The capital of Khyber-Pukhtunkhwa (NWFP), is a frontier town, the meeting place of the subcontinent and Central Asia. It is perhaps the oldest living city in this part of Asia – a place where ancient traditions jostle with those of today, and where the bazaar in the old city has changed little in the last hundred years except to become the neighbor of a modern university, some modern hotels, some international banks and one of the best museums in Pakistan.No other city is quite like old Peshawar.
The bazaar within its walls is like an American Wild West movie costumed as a Bible epic. Pathan (Pukhtun or Pashtun) tribesmen stroll down the street, their hands hidden inside their shawls and their faces partly covered by the loose ends of their turbans (they have now been forbidden to walk armed in town). With his piercing eyes and finely chiseled nose, the Pathan must be the most handsome man on earth. Overlooking all the crowded and narrow streets are the massive Balahisar Fort — still used by the army, and the elegant Mahabat Khan Mosque. The railway, built by the British, divides Peshawar’s old town from the Cantonment, laid out by the British after 1850, with wide tree-lined streets bordered by once gracious administrative buildings and spacious bungalows in large gardens.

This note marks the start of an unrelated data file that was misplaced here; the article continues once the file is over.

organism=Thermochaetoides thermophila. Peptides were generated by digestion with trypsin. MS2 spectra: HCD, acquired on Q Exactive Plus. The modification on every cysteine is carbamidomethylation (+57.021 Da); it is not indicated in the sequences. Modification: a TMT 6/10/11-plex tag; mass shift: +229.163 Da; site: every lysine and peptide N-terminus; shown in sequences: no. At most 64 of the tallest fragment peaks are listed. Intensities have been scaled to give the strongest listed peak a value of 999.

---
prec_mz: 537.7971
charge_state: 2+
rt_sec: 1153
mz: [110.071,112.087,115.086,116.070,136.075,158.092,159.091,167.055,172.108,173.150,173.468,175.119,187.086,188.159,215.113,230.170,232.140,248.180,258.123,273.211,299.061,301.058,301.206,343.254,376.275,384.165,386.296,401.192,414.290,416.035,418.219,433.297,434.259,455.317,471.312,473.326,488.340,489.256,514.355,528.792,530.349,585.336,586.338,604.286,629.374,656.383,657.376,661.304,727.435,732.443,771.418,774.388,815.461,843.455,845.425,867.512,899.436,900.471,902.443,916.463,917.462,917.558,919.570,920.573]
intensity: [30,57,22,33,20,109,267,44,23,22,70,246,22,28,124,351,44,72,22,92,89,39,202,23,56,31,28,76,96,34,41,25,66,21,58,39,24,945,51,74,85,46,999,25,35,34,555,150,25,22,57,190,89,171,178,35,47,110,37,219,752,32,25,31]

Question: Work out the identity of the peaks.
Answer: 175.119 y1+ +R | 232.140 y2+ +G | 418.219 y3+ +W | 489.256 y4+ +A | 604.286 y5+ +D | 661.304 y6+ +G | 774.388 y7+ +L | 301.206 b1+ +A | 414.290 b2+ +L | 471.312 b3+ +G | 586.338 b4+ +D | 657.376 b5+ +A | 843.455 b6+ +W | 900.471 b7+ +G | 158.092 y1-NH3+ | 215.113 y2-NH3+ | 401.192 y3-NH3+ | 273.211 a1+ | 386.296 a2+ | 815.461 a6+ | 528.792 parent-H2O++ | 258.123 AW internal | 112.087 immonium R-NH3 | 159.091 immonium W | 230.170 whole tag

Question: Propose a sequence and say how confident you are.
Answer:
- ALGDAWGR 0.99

Clubs, churches, schools, The Mall, Saddar Bazaar, and the airport are all part of the British contribution to modern Peshawar. Peshawar University, founded in 1950, and surrounded by University Town, lies to the west on the road to the Khyber Pass. Hayatabad, the newest suburb, is west of the university nearer the Khyber Pass.
Here you will find many of Peshawar’s cheaper hotels and, in the evening, food stalls selling excellent kebabs and fry-ups. Meat is sold by weight and then cooked while you watch. The main street, full of doctors, lawyers, and dentists, features billboards depicting sets of false teeth of nightmarish proportions. Kabuli Gate, one of the walled city’s 16 gates, is at the end of Khyber Bazaar. The wall survived until the mid-1950s, and though the names remain, the gates and the wall have, for the most part, disappeared.
Qissa Khawani Bazar
Qissa Khawani (Story-tellers’) Bazaar was described in the mid-19th century by the British Commissioner in Peshawar, Sir Herbert Edwardes, as ‘the Piccadilly of Central Asia’. Towering over the street are tall, narrow buildings with intricately carved balconies and window frames. Before the advent of radios and television, the art of professional storytelling flourished in the traditional teahouses and balakhanas in the bazaar. The storyteller relied on his tongue and his imagination to earn his livelihood. The tales were partly narrated, and partly sung to an audience of traders and travelers arriving with their caravans from distant corners of the world.
Chitrali Bazaar is in the street to the right (south) and a great place to shop for traditional woolen hats (pakol) and waistcoats. Mochi Lara nearby offers traditional footwear (chapli)
Brass And Copper Shops
Brass and copper shops are in the street to the left (northwest) at the end of Qissa Khawani. These sell a range of new and old wares. Ali Brothers on the left is the best–known and sells Gardner Russian china plus brass and copper